Tuesday, May 12, 2015

Return From Anchorage

I rode from Anchorage to Fairbanks on Monday and experienced my first flat. Less than ½ mile from my brothers home, it was flat. I still have not determined the cause though I didn't see anything obvious. It only took about 15 min to swap out the pusher with the spare though I had forgotten to pack a tire pressure gauge. It felt a little low so I just added some air using my handy air compressor before heading into Anchorage.

I was thinking of stopping at Alaska Leather, a motorcycle accessory store, to pick up some Hyper-Lites, the flashing led brake lights, and now I added an inner tube to the shopping list. It turns out that they still had free tire pressure gauges courtesy of Abate. I didn't bother fixing the flat since I had the spare tube in case I needed to fix things on the road. I aired up the tire the rest of the way and headed north. The temperatures varied from 38°F to 65°F and there was even a bit of rain. The photo is from the Parks Monument just outside of Fairbanks looking south over the Tanana Flats.

It was a beautiful trip back though I will note that 400 miles on the Ural is much more tiring than 400 miles on the Beemer (sans sidecar). Though maybe it's just the time on the road. After removing the FrogzSkin pre-filter, the gas mileage jumped up to the expected 26 mpg.

Below is a short movie of the first half of the trip. The SD card filled up with all of the jpeg images.

And from the second half of the trip. From south of Cantwell to north of Healy. I think some of the nicer scenery on the trip.

Update - I removed the tube from the flat tire and the valve stem was pulled out of the tube. Maybe it was the incredible acceleration of a Ural but more likely it was me not checking the tire pressure on a regular basis. The Heidenau tires have such a sturdy sidewall that they can be low on air and the only way you can tell is with a gauge. Just looking isn't sufficient. A new tube is installed and the K37 is back on as the pusher. It feels so much more planted than the stock tire. I ordered one of the Heidenau K28 sidecar tires from Heindle Engineering and he told me that I am 3rd on the list. U.S. availability was supposed to start around now. 

Saturday, May 9, 2015

Short Visit to Seward

Bridget and I spent the day in Seward with my brother and his wife. While having lunch, we spotted three eagles flying around the small boat harbor. Bridget took this iPhone photo of the one posing for us. We believe that they were building a nest somewhere as the other two were carrying around twigs.

We were there checking out hotels for a family reunion next year. While we were there, we visited five hotels and checked out their conference facilities and room options. Seward is a beautiful place to visit with a lot of activities ranging from whale and glacier cruises, sea kayaking, cycling, hiking, etc.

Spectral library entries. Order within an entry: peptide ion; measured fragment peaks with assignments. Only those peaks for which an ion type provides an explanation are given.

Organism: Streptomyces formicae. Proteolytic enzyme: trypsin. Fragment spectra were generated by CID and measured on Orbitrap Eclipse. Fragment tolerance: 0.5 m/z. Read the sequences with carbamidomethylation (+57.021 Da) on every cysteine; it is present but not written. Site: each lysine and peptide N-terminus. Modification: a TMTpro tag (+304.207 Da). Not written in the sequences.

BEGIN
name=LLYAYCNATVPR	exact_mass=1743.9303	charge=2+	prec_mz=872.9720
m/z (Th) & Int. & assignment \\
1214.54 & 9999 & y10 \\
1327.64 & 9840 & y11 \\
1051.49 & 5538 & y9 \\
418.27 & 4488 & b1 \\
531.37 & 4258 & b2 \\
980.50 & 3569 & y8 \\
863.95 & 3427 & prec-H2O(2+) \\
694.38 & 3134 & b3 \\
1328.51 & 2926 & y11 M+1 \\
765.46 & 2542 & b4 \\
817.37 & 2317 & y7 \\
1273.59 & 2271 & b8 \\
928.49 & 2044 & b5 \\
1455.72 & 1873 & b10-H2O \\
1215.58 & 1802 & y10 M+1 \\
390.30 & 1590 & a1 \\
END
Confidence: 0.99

The restaurant was right next to the small boat harbor and across from the commercial fish processing plants. Very picturesque. It rained for most of the day but there were short moments of blue skies.

The last photo was taken on the trip back looking south across Turnagain Arm.

Friday, May 8, 2015

First Ural Road Trip

I left Barrow on the Thursday morning flight and arrived back home about 2:00pm. By 3:00pm, I was packed up again and heading out on my first Ural road trip. This is just a short, weekend trip to Anchorage to meet with my brothers family and start planning the 2016 Machida Family Reunion in Alaska. Bridget is flying down on Friday evening so I'm on my own for this road trip down.

I think that I need to remove the FrogzSkin from the air cleaner housing as the rig was really anemic. And gas mileage was horrible as in 16 mpg. I needed the gas in my 3 gallon gas can twice as I could only go 116 km before switching to reserve. We don't have that many gas stations on our highways. My son had asked if I was going to bring both 3 gallon gas cans but that seemed excessive at the time.

Right now I'm staying with friends just north of Anchorage having arrived at about 9:45pm. North of the entrance to Denali Natl Park, there was a strong headwind and I was barely able to maintain 50 mph on the flats. South of Cantwell, the winds died down and I was able to easily maintain high 50's and gas mileage jumped to 19 mpg. Tomorrow, I'll remove the FrogzSkin and see how much of a difference it makes.

Here is a short video with bits and pieces of the trip.

Friday Afternoon Update - After a restful morning visiting with BobP in Wasilla, I pulled the air cleaner housing and carefully peeled off the FrogzSkin mesh. Just in case I want to use it again. On the ride across Knik Arm, there was a really strong headwind and the Ural was able to maintain 55 mph without full throttle and the CHT was the desired 350°F/375°F. If I sped up to 60mph, which it now does easily, the CHT climbs into the less desirable 425°F range pretty quickly. And 61 mph on the GPS is about 57 mph on the Ural speedometer. I think that I'll ride with the GPS more often as the indicated speeds were all over the map i.e. not consistently high or low. The gas mileage without the FrogzSkin may be higher as I already passed the 116 km mark where I've had to switch to reserve twice on the trip down.